Many groups striving to make women, children safe online

Help is at hand for those facing abuse and harassment in the digital world
Last Updated : 28 May 2021, 09:38 IST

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Many organisations are actively working to make online spaces safe for women, children and sexual minorities.

Report Abusers

Started only 20 days ago by a group of 10 activists, Report Abusers aims to tackle abuse on social media platforms, especially Twitter.

It has already received 100-plus complaints. “It is much easier to create fake profiles on Twitter than on Instagram and Facebook,” says a team member.

The idea emerged from a conversation between two friends. They then asked people on Twitter about their trolling and abuse problems. “We are motivating people to raise complaints. We work towards identifying people behind fake profiles, and provide details and solutions so they can take action,” he says.

* Contact @ReportAbusers on Twitter

Digital Empowerment Foundation

Founded by Osama Manzar and Shaifali Chikermane in 2002, Digital Empowerment Foundation works in the area of digital literacy.

Working from an office in Delhi, it disseminates information and provides training at the district level. While earlier its training sessions were offline, they turned hybrid last year, and fully online two months ago. “Culturally and socially, the concepts of privacy and security are not easy to change,” says Manzar.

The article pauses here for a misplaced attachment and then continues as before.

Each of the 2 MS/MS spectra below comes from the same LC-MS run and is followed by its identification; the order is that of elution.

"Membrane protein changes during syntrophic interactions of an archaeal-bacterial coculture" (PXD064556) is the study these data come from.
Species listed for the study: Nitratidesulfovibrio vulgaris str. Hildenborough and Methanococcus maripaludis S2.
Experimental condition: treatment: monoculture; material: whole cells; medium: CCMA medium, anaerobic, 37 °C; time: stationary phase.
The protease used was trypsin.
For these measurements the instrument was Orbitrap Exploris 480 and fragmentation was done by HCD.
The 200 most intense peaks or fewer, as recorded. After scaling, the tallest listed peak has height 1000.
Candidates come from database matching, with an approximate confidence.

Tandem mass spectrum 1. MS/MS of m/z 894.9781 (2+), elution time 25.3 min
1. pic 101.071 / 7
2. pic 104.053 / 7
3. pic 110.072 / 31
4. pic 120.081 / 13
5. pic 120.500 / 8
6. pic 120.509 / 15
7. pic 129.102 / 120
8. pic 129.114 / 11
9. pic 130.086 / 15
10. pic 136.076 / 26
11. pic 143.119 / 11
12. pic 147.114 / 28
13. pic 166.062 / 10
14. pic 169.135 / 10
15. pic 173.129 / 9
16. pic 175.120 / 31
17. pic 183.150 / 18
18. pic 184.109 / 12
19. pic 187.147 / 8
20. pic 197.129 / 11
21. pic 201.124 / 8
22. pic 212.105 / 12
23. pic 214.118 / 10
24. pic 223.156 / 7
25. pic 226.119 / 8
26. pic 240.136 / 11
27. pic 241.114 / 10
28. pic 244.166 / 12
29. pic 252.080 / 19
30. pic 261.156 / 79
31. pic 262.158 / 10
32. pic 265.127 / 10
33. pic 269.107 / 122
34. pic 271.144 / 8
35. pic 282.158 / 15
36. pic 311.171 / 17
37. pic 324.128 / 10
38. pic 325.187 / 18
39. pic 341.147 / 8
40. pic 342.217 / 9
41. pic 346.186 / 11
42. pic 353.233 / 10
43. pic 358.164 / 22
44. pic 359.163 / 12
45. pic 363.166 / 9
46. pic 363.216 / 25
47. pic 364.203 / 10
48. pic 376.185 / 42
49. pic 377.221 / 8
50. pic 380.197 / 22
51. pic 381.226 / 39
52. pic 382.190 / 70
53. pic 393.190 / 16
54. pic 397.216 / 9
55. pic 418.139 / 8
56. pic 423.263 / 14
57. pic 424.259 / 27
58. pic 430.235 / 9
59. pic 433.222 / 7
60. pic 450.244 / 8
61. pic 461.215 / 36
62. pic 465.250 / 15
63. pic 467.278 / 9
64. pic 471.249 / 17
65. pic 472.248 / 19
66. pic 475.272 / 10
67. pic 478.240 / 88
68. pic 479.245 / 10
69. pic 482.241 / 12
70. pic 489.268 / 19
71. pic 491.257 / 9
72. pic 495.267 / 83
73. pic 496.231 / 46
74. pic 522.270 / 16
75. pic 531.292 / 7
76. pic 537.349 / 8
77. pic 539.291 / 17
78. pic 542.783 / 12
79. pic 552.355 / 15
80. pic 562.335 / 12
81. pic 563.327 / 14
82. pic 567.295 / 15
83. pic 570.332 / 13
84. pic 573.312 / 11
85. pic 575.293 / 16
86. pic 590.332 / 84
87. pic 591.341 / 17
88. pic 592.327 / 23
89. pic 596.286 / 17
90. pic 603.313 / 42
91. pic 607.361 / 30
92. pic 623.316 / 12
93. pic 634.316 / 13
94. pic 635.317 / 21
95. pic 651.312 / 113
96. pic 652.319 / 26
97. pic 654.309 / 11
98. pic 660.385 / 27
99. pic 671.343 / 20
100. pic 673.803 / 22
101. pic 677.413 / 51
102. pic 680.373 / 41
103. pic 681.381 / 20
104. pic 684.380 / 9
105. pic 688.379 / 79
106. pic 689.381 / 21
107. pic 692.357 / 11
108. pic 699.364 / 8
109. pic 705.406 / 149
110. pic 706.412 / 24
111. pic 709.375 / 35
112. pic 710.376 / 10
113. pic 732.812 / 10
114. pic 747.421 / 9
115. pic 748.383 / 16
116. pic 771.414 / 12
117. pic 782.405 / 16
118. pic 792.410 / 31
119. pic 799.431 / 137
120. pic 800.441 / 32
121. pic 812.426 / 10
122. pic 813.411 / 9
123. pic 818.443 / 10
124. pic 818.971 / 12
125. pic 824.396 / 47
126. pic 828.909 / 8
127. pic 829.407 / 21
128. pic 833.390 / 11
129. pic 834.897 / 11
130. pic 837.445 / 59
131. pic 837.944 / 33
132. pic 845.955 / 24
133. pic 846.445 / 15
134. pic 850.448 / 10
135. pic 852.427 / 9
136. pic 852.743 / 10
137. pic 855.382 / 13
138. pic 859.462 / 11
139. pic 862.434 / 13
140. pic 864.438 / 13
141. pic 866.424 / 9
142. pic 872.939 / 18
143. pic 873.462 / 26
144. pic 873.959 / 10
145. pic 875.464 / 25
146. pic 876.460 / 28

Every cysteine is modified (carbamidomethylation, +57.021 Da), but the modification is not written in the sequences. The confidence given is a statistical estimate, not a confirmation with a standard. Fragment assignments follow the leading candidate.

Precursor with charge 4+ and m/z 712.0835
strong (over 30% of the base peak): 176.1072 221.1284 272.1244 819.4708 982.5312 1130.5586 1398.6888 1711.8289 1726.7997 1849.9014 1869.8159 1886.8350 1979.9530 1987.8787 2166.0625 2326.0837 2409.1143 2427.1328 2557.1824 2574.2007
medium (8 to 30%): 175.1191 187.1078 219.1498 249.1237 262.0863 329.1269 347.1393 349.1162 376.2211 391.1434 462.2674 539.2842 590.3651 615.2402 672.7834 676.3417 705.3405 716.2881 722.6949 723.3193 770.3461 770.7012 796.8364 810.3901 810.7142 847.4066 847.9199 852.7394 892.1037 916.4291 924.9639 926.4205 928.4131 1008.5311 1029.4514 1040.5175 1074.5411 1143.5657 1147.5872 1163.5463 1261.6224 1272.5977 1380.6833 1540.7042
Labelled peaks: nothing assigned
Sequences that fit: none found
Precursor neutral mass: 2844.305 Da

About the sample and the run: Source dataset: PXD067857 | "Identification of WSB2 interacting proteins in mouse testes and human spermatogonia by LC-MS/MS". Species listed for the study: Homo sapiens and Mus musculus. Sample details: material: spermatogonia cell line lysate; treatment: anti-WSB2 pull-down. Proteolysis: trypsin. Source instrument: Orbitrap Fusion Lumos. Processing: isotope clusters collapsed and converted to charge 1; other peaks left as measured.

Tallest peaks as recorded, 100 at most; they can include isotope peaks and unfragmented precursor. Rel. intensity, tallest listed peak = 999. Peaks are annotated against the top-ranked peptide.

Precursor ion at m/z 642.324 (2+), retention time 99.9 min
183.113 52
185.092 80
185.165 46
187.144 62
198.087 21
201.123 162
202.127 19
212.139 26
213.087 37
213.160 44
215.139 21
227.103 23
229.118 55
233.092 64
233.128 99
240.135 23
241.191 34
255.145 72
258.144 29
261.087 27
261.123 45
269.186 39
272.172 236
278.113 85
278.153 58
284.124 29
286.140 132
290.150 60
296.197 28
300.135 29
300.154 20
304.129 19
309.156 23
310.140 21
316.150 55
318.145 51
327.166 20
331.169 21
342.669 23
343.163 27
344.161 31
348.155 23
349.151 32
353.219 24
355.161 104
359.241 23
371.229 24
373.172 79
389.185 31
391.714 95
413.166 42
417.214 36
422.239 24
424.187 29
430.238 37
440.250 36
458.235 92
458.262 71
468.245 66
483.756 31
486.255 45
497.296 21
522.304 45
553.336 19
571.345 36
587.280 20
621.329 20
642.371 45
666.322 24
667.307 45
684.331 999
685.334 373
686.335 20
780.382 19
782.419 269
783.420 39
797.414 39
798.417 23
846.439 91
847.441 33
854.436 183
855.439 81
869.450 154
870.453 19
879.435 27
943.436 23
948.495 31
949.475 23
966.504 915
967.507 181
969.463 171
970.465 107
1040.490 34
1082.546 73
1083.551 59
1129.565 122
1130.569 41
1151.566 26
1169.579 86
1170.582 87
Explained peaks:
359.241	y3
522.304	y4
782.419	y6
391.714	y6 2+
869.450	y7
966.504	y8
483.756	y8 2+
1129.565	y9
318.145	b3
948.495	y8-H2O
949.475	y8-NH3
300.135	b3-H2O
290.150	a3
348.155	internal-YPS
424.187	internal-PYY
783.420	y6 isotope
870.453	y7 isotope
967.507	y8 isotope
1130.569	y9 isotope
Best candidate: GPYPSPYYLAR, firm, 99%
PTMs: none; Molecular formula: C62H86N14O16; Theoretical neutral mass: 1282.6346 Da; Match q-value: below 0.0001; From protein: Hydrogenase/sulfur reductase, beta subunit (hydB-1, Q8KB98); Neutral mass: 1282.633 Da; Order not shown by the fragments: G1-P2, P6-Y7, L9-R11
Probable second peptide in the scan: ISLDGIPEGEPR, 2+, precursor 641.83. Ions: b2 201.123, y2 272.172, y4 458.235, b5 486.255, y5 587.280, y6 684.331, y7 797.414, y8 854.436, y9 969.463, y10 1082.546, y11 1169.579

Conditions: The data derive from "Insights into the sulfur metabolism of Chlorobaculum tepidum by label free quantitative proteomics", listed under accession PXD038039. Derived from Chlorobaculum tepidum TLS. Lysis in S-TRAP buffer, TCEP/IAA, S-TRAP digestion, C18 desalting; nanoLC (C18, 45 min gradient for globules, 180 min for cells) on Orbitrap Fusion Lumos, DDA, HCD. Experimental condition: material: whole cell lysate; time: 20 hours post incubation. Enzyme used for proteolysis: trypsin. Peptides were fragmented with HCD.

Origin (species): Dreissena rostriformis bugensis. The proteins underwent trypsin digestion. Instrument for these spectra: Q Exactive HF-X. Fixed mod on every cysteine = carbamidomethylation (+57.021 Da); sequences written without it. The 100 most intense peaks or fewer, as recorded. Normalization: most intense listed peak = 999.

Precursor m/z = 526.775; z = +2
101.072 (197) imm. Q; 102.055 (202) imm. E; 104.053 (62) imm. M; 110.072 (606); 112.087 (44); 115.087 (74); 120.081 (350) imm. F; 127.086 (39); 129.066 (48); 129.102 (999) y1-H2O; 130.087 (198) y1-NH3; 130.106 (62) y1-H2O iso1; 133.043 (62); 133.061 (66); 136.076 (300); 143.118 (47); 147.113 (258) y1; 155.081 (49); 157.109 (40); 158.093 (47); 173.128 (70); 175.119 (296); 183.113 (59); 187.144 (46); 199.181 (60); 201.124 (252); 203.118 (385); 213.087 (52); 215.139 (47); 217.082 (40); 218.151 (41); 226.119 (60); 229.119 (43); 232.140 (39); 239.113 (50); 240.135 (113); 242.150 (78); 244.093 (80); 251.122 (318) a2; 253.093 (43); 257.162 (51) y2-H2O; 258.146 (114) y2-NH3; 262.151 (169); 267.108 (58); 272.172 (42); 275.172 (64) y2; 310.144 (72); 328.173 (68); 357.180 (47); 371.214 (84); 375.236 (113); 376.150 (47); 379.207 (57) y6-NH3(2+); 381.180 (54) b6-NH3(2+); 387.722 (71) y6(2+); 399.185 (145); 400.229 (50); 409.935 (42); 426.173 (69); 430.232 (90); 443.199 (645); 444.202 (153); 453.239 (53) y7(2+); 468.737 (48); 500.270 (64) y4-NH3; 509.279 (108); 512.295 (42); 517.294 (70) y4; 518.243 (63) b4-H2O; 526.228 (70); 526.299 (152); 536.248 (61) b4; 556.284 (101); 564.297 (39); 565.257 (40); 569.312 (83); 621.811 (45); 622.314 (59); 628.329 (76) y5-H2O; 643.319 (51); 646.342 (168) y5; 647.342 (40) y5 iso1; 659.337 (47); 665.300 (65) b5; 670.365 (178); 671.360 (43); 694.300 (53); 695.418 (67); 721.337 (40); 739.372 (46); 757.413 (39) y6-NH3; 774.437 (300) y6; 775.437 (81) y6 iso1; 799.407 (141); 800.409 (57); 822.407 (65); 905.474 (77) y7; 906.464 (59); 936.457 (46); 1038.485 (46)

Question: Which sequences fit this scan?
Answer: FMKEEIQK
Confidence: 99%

* Contact def@defindia.net to know more.

Point of View

A non-profit working in the area of gender, sexuality and women’s rights, Point of View began operations from Mumbai in 2015.

“We noticed online violence picking up in 2010, but by 2013-14 it had started growing rapidly,” says Bishakha Datta, co-founder and executive director.

The group uses technology to help girls, women, trans people and sexual minorities safely navigate digital spaces.

“We have noticed that even teen girls with basic phones are getting harassed constantly,” she says. “If you have a phone, you are a target.”

The NGO has been conducting digital safety workshops all over the country. “Concepts such as creating a strong password and what to do in situations that constitute harassment are covered,” she says. It hopes to set up a helpline for women and children who face digital violence. “A rape threat wouldn’t be so casually thrown around in person. But it is easy to just type something vile and send it. The severe impact on the mental and emotional health of victims is not recognised enough,” she says.

* Contact info@pointofview.org for more information.

Cyber Saathi

NS Nappinai, Supreme Court advocate and founder of Cyber Saathi, has been specialising in cyber laws even before the IT Act came into being in 2000.